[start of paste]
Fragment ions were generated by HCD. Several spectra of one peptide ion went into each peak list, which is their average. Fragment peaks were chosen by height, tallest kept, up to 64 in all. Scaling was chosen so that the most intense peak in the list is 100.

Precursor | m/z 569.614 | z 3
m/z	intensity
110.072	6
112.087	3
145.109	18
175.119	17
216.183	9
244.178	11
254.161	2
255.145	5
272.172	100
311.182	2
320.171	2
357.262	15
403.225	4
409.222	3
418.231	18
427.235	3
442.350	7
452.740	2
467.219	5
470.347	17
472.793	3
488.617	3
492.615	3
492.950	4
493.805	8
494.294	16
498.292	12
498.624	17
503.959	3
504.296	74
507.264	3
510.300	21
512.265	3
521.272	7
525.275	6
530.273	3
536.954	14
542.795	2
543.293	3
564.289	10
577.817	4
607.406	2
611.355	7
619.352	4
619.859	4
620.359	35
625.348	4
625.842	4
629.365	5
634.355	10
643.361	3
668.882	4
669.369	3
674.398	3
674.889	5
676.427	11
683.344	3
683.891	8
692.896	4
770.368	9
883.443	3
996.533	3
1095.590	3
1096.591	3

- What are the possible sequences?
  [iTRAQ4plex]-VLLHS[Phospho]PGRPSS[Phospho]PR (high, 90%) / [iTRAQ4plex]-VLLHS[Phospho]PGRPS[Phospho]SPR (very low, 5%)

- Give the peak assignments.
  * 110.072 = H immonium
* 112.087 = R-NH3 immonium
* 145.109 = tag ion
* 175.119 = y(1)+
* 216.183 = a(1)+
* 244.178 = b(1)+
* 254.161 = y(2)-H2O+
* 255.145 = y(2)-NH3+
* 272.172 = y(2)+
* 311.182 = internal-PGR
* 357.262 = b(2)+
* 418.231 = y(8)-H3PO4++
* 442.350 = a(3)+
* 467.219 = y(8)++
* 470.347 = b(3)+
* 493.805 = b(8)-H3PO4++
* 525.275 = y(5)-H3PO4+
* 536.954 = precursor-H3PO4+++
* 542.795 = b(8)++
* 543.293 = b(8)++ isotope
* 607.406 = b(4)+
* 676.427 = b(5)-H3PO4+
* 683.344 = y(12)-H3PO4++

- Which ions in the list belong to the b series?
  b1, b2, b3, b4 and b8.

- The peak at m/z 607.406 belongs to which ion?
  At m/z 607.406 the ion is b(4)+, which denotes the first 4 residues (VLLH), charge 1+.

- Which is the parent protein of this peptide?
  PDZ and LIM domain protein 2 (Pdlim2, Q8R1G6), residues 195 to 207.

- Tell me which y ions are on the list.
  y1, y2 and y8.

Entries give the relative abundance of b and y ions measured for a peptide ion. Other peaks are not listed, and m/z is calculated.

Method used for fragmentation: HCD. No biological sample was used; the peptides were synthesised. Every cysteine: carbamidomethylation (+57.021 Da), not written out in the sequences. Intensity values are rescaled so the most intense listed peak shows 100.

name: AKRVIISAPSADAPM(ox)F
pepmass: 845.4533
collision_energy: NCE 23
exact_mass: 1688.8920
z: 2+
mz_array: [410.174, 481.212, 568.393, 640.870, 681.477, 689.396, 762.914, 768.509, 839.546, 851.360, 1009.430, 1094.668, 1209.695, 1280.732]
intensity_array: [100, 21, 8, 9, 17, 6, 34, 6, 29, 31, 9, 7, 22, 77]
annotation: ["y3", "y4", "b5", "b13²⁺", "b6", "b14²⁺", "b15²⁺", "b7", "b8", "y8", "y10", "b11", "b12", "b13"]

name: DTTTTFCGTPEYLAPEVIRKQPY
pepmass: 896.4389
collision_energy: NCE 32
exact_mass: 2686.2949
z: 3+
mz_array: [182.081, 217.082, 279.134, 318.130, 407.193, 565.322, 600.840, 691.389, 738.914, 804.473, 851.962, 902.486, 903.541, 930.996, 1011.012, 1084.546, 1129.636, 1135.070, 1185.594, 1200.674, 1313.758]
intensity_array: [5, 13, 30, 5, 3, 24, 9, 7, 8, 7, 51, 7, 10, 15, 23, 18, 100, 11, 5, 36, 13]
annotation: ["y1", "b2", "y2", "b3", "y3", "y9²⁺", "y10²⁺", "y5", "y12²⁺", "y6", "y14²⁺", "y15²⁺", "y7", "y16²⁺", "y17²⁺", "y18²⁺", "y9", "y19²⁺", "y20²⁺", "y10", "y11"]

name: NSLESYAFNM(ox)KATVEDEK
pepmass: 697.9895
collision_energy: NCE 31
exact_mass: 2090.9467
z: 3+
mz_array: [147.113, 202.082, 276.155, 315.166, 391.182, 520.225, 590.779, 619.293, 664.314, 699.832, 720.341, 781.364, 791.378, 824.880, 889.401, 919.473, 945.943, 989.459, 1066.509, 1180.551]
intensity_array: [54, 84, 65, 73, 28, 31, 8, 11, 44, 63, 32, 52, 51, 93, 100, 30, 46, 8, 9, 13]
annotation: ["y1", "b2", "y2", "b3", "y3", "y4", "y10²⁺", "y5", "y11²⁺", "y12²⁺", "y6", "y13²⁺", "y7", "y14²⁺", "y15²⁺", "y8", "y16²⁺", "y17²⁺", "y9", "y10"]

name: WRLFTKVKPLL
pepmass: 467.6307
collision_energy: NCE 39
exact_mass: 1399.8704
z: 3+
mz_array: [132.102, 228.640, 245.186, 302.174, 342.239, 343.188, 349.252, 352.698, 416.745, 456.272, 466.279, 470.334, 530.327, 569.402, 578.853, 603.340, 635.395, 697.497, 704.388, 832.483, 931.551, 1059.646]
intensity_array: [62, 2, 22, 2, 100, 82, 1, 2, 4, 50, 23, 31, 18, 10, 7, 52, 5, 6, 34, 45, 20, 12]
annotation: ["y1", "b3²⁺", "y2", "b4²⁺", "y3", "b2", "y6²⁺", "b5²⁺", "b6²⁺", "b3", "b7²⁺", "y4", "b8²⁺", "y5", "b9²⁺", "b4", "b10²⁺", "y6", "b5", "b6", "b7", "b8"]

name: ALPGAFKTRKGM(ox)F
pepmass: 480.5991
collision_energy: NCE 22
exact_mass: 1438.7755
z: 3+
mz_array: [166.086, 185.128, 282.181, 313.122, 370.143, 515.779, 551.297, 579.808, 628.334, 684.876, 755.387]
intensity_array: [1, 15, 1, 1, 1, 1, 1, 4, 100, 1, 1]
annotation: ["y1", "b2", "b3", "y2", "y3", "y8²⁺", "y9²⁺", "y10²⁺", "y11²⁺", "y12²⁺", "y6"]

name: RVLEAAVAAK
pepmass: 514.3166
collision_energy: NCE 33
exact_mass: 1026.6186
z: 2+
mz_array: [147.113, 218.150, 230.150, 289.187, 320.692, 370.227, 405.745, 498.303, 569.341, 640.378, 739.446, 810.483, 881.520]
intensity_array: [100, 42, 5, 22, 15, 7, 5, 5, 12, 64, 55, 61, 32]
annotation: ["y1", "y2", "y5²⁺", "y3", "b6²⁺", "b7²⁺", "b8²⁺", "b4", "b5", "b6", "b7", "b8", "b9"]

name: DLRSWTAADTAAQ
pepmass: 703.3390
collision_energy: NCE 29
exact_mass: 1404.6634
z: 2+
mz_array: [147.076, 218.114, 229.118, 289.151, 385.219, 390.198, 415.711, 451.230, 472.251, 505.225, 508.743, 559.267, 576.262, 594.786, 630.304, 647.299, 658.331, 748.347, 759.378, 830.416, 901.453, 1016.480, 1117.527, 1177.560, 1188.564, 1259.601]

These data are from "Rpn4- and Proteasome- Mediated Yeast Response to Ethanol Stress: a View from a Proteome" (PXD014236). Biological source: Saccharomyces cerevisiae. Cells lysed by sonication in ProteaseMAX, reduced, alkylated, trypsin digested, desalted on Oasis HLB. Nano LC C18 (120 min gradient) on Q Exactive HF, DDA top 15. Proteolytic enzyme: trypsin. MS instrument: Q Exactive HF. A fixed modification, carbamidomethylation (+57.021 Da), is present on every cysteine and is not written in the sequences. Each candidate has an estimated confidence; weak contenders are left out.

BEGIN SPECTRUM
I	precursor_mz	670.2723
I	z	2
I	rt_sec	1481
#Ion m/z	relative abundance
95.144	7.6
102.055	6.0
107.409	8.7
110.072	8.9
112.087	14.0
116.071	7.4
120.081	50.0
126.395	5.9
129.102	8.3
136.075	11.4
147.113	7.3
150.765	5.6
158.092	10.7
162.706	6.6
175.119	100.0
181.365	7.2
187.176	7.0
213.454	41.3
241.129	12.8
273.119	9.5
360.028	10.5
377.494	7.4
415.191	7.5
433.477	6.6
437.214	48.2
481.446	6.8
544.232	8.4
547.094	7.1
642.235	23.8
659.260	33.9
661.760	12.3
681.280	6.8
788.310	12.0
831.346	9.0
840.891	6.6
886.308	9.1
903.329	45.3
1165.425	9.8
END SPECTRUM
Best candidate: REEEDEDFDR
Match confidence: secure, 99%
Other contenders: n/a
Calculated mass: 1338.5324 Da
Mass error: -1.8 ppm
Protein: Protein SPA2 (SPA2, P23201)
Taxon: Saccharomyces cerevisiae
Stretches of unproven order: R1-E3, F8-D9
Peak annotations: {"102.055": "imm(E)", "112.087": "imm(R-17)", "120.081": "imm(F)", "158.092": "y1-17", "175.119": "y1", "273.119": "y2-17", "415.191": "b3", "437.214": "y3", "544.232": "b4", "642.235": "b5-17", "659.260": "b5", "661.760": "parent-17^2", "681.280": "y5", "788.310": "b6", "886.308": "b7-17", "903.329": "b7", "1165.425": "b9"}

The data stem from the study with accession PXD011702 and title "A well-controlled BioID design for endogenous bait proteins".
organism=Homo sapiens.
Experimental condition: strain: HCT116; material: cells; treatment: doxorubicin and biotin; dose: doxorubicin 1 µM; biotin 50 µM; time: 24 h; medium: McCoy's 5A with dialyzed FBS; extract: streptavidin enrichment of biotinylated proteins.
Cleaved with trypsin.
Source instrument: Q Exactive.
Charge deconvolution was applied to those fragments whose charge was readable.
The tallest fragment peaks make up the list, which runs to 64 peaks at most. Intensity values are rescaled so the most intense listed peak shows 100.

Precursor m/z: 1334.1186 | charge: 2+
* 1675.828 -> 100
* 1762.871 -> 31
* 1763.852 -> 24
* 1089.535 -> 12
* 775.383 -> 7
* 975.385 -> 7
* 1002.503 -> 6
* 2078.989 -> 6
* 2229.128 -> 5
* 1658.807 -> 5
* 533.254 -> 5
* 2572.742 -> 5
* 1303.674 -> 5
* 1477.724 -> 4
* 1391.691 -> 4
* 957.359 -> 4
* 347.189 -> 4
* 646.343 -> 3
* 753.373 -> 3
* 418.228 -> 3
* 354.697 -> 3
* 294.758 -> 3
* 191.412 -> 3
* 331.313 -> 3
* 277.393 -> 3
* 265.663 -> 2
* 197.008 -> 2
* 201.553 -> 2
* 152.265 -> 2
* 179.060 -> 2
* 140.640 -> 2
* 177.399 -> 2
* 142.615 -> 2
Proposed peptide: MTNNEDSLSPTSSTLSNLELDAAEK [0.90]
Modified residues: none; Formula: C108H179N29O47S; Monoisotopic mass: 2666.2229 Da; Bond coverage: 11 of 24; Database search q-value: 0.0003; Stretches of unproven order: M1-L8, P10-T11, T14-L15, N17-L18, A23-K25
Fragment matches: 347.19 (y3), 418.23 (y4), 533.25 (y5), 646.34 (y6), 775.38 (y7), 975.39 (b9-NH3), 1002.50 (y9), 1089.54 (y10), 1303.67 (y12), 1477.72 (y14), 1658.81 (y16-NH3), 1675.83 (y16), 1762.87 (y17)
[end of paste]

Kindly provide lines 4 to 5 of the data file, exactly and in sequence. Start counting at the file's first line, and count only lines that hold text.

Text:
110.072	6
112.087	3